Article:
A collection of 14 Graeco-Roman tombs dating to the third century BC have been found in a cemetery in the Ain El-Zawya area of the town of Bawiti, in Bahariya Oasis.
The Minister of Culture, Farouk Hosni, announced the discovery, adding that it was carried out by an Egyptian archaeological mission.
Dr. Zahi Hawass, Secretary General of the Supreme Council of Antiquities (SCA), said that the newly discovered tombs are rock hewn tombs and that early investigations uncovered four anthropoid masks made of plaster, a gold fragment decorated with a scene of the four sons of the god Horus, and a collection of coins, as well as clay and glass vessels of different shapes and sizes.
Dr. Sabri Abdel Aziz, head of the Ancient Egyptian Antiquities Department, said that these tombs were found as a result of excavation work in an area allocated for the construction of a youth centre for Al-Hara village at Bahariya Oasis, which is 25 km from Bawiti. He added that the excavation has also unearthed the mummy of a woman, 97 cm tall, covered with coloured plaster featuring the lady in a Roman costume and wearing some of her jewellery.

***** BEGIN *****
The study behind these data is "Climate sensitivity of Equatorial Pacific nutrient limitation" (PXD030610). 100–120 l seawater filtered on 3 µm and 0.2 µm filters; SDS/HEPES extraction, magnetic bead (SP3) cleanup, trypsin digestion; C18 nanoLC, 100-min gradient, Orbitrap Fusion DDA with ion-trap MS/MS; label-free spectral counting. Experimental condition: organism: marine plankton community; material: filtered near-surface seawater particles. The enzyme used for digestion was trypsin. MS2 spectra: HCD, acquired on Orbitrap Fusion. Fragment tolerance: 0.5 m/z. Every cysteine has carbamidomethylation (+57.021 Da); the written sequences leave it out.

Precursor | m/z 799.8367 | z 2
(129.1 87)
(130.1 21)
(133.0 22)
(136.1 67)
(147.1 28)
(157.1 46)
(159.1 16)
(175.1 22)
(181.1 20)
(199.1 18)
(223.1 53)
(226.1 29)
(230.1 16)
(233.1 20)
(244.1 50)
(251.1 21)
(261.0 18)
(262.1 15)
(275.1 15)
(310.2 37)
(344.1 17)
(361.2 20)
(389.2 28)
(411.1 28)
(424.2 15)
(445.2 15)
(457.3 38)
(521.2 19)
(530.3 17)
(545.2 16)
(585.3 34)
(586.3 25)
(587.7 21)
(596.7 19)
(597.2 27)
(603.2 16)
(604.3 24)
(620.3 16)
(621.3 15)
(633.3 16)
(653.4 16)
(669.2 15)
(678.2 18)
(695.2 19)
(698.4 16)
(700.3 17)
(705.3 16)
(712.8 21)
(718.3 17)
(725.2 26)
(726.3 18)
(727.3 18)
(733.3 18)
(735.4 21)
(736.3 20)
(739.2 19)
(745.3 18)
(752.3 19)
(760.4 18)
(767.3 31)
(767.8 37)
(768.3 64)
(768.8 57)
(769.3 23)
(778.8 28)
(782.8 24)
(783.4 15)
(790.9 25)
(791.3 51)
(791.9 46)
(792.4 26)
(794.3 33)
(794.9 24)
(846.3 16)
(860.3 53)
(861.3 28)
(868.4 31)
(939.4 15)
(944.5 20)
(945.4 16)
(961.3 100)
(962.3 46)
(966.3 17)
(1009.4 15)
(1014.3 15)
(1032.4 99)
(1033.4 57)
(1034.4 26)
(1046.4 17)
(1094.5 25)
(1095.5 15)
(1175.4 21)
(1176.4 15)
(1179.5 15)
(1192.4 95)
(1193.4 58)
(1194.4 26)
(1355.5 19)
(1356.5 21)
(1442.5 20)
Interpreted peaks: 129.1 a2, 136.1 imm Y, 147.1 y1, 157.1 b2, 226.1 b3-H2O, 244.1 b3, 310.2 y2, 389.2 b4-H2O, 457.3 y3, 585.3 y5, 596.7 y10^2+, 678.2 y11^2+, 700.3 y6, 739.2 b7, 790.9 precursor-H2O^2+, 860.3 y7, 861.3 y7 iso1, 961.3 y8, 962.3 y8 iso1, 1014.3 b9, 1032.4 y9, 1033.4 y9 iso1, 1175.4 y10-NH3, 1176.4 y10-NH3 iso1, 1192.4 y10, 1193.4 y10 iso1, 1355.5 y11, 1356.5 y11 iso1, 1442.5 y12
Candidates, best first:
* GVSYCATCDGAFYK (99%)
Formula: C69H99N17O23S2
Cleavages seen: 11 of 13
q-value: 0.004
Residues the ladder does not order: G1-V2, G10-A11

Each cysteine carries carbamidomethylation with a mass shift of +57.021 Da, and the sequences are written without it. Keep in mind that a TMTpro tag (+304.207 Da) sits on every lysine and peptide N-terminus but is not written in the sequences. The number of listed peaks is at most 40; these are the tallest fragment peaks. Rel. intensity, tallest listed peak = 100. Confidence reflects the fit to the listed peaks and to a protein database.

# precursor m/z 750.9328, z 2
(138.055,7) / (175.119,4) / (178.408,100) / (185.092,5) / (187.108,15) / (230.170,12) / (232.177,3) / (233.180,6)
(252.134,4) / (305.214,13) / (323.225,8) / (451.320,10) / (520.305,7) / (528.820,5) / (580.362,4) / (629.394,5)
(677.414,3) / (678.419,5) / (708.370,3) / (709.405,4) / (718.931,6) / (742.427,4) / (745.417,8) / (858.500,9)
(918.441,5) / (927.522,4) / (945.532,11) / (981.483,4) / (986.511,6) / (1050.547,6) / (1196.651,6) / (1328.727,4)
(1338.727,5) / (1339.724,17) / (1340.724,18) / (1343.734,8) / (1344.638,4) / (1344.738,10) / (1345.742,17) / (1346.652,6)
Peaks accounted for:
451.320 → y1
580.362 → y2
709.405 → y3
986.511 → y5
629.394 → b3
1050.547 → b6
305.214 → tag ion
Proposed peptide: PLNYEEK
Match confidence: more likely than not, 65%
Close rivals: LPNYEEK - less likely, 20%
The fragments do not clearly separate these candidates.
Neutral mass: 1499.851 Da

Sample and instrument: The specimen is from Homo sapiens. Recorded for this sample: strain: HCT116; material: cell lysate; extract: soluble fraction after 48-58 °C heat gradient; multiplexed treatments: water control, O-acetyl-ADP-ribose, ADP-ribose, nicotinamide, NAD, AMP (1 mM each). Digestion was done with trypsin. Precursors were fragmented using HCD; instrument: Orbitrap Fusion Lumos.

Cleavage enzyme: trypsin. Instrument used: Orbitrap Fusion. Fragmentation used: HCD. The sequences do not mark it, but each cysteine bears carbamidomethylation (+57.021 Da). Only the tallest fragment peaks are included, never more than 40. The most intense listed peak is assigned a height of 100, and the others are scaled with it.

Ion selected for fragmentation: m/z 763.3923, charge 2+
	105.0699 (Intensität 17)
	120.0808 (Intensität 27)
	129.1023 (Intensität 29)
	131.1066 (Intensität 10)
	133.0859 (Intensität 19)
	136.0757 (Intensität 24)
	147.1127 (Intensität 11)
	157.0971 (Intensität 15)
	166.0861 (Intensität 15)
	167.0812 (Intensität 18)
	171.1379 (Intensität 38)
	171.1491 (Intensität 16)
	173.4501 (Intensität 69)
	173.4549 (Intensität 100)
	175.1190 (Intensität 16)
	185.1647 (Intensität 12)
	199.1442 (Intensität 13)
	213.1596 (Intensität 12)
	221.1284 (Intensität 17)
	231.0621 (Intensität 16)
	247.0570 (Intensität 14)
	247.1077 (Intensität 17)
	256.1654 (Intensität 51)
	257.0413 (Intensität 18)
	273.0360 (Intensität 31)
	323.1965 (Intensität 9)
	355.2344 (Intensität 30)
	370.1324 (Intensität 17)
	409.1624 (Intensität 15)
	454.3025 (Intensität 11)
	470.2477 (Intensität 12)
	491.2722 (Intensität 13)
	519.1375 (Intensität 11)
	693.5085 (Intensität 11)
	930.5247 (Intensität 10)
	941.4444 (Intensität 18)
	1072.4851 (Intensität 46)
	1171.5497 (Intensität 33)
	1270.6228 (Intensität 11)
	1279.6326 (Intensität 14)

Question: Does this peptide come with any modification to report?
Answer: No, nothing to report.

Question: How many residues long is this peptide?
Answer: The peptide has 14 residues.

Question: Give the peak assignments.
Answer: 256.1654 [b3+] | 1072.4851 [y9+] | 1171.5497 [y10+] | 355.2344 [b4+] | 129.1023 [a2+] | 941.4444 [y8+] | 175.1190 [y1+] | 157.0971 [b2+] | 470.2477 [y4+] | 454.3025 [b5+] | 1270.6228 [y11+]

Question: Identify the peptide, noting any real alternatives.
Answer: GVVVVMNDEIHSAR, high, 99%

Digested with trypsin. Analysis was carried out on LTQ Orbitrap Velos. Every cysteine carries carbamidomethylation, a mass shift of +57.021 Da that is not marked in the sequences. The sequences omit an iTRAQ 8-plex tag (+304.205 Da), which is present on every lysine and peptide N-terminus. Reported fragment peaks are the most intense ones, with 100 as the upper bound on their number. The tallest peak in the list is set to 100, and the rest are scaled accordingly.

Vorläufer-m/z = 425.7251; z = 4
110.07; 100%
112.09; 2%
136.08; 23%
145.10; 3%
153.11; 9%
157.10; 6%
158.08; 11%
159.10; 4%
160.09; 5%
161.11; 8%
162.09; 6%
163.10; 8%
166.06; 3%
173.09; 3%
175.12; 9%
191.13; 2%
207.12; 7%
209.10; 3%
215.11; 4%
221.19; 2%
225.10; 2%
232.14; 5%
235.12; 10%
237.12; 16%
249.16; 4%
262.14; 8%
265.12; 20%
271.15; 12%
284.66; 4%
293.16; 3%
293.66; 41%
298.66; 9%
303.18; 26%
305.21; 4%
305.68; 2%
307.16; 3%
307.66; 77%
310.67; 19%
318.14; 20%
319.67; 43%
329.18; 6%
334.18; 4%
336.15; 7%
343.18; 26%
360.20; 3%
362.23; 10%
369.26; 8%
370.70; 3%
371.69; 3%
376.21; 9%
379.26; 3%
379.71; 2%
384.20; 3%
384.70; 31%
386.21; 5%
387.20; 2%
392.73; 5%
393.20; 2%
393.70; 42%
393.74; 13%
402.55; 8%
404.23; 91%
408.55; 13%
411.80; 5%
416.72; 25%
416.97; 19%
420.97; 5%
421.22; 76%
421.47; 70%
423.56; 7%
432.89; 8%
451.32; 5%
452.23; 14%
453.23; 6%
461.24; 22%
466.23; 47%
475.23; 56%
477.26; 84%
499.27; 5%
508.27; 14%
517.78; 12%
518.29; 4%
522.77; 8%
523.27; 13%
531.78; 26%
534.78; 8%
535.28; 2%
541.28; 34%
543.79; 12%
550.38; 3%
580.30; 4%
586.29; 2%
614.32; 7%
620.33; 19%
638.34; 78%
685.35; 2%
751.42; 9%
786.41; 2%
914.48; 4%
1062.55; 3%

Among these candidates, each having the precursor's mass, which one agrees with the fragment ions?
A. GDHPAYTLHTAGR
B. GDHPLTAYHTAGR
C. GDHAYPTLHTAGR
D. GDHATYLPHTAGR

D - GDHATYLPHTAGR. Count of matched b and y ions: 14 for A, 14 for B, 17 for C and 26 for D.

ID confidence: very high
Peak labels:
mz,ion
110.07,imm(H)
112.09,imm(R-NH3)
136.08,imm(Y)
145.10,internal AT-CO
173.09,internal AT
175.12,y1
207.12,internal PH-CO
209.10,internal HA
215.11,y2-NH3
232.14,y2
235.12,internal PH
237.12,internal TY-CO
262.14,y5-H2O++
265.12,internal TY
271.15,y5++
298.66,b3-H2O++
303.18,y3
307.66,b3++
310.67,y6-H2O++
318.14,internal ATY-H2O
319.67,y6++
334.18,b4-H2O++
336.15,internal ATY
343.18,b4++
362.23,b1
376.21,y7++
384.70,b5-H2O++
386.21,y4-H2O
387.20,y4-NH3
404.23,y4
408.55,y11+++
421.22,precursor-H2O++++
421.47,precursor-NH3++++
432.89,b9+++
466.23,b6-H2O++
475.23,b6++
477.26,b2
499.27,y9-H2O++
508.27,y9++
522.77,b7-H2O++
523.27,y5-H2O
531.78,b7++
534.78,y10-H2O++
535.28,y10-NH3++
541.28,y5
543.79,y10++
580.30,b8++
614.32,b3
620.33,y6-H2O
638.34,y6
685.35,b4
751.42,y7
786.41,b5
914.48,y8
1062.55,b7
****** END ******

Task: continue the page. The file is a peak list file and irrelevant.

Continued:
Dr. Mahmoud Affifi, director of Cairo and Giza antiquities, said that this discovery is early evidence of the existence of a large necropolis from the Graeco-Roman era. He asserted that the SCA has halted the construction work and taken all required legal procedures to add the area to the SCA’s control.
Affifi explained that the tombs have a unique interior design consisting of a long stairway leading to a corridor which ends in a hall containing mastabas at its corners that were used in burning the deceased.
Bahariya Oasis is also the site where, in 1996, Hawass and his Egyptian team discovered the Valley of the Golden Mummies where a collection of 17 tombs with 254 mummies have been unearthed.